Hi! My name is Gil Cohen. I am a faculty member at the Department of Computer Science at Tel-Aviv University. I am part of the Theory of Computation Group.


July 11 2020.   In the coming semester I will give a course on spectral graph theory. If you have no idea what that is, I recommend Spielman's Miracles of Algebraic Graph Theory talk that gives a highly insightful introduction to the field. We will mostly follow Spielman's book-in-progress, though the course will have a stronger emphasis on theoretical computer science (as opposed to combinatorial) applications. See more details on the course homepage.

My Research Interests

My interests lie mostly in theoretical computer science with a focus on pseudo-randomness, explicit constructions, and computational complexity, as well as coding theory. In general, I am fascinated by the role that randomness plays in computation and in mathematics. More specifically, some of the topics I'm interested in are:

Derandomizing space-bound computation. The  BPL vs. L problem captures the computational power that randomness adds to space-bounded algorithms. See a paper with Mark Braverman and Sumegha Garg in which we make progress on this problem since the early '90s.


Tree codes. These are elegant combinatorial structures that were introduced by Schulman. The definition is so clean, I can give it here! A tree code is an edge-colored, rooted complete binary tree such that the colors on the paths to every two vertices with equal depth disagree on a constant fraction of the respective edges starting from their least common ancestor (survived so far?). Schulman proved that tree codes with a constant number - independent of depth - of colors exist! Up until recently though, the best explicit construction, from the '90s, required poly(depth) colors--a huge gap. In joint work with Bernhard Haeupler and Leonard Schulman, we improved that exponentially to polylog(depth). I gave a two-hour chalk talk at IAS on this work. Leonard gave an excellent talk at IIAS.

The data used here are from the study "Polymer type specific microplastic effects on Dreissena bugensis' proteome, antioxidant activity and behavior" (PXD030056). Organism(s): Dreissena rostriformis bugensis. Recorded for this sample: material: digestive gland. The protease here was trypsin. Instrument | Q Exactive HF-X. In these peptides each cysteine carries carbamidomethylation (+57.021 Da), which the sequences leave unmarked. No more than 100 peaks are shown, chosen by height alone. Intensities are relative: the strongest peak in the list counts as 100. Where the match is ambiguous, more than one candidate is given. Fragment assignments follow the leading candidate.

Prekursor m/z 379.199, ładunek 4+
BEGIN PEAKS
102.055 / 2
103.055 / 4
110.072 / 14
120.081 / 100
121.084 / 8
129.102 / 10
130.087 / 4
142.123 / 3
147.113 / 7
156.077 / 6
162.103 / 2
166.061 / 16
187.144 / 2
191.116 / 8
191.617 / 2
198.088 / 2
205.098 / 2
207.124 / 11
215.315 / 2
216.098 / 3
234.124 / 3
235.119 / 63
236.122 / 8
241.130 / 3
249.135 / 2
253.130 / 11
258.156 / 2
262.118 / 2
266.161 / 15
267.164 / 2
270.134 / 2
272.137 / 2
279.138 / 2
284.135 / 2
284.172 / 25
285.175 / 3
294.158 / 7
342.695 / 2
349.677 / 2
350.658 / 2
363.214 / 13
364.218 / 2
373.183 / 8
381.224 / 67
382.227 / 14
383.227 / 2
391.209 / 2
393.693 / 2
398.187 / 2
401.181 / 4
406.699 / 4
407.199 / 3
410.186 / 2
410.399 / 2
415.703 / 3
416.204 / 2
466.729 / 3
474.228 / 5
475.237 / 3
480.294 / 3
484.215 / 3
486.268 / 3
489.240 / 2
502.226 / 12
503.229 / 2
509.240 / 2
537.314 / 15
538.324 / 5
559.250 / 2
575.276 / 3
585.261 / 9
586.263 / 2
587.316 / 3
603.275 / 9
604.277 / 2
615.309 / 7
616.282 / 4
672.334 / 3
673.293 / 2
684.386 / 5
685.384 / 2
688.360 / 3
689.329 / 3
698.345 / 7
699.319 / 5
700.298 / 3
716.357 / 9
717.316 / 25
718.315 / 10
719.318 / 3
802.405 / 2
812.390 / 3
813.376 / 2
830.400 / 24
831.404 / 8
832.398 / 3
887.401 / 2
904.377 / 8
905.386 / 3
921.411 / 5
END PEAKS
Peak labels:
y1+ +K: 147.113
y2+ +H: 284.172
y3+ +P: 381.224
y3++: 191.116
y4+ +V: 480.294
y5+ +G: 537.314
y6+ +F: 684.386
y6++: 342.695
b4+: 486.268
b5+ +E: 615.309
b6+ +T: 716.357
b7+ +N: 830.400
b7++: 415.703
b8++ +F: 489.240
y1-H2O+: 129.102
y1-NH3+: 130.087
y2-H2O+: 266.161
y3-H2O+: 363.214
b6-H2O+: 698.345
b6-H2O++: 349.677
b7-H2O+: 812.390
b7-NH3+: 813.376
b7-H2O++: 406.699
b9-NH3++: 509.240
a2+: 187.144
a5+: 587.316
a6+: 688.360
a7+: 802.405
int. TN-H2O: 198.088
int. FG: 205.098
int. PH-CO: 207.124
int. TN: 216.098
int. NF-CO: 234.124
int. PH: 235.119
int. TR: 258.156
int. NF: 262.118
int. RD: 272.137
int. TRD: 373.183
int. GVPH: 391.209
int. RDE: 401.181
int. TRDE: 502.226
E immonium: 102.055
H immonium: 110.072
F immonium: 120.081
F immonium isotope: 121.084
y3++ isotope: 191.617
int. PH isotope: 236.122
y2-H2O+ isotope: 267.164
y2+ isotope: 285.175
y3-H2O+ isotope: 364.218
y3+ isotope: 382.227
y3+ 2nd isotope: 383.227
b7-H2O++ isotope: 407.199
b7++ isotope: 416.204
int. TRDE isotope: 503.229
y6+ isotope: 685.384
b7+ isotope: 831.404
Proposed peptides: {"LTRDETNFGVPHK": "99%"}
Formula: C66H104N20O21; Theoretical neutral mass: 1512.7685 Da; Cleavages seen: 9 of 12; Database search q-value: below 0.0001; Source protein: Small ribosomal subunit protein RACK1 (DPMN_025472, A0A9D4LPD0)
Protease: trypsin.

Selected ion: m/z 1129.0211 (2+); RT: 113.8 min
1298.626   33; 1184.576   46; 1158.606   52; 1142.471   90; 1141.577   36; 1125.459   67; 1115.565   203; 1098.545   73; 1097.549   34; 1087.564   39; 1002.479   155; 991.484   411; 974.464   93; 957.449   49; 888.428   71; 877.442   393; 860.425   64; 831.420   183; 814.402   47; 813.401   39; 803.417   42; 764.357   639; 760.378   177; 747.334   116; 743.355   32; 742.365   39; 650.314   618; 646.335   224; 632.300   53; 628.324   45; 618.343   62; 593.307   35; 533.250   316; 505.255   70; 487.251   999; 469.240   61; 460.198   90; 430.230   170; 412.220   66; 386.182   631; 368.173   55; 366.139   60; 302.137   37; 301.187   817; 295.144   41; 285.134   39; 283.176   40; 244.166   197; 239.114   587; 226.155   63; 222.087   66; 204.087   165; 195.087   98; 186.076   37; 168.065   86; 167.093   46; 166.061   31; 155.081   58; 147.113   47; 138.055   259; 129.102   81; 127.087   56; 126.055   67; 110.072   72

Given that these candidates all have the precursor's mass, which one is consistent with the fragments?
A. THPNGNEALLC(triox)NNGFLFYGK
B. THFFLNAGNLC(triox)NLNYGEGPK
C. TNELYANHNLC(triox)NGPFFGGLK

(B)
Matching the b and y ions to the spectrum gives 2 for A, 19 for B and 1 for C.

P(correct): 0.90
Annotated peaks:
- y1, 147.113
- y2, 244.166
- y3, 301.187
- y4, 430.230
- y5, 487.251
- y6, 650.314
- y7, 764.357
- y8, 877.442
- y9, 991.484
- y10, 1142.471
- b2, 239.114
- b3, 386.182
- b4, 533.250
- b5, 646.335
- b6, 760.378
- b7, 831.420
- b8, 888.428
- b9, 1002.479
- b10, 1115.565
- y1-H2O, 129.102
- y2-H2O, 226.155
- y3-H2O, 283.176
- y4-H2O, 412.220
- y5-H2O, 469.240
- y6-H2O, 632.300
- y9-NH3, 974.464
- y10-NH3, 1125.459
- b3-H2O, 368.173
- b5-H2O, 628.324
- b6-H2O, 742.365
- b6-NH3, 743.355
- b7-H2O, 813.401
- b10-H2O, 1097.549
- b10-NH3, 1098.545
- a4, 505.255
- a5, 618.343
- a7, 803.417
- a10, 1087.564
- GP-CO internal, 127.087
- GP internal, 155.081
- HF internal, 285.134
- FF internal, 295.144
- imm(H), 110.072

Algebraic-geometric codes. Polynomials have a myriad of applications in theoretical computer science. The analysis is typically based on (increasingly sophisticated applications of) the fundamental theorem of algebra. It is amazing how much was squeezed out of it. Now, imagine what could be accomplished using far deeper results from algebraic geometry such as the Riemann-Roch Theorem! Coding theory had certainly benefited from AG and I believe more applications are waiting to be discovered. If you want to learn more, see an introductory lecture to AG codes that I gave at IAS. The talk is aimed at curious theoretical computer scientists and assumes no AG background. See also the website of my introduction to AG codes course that I gave.

Randomness extractors and Ramsey graphs. Randomness extractors are algorithms that extract "pure" randomness from imperfect random sources. Constructing these algorithms was my main passion for the last couple of years, partly motivated by the classic problem of constructing Ramsey graphs. Eshan Chattopadhyay, Xin Li and I organized a workshop on the subject as part of the STOC 2018 Theory Fest. If you want to learn more, check out the workshop homepage. Also, if you are interested in Ramsey graphs, see my IAS video talk (Part 1 and Part 2).

I am also interested in coding theory - interactive and otherwise, lower bounds, quantum computation. I enjoy working on clean combinatorial problems and cryptography from time to time.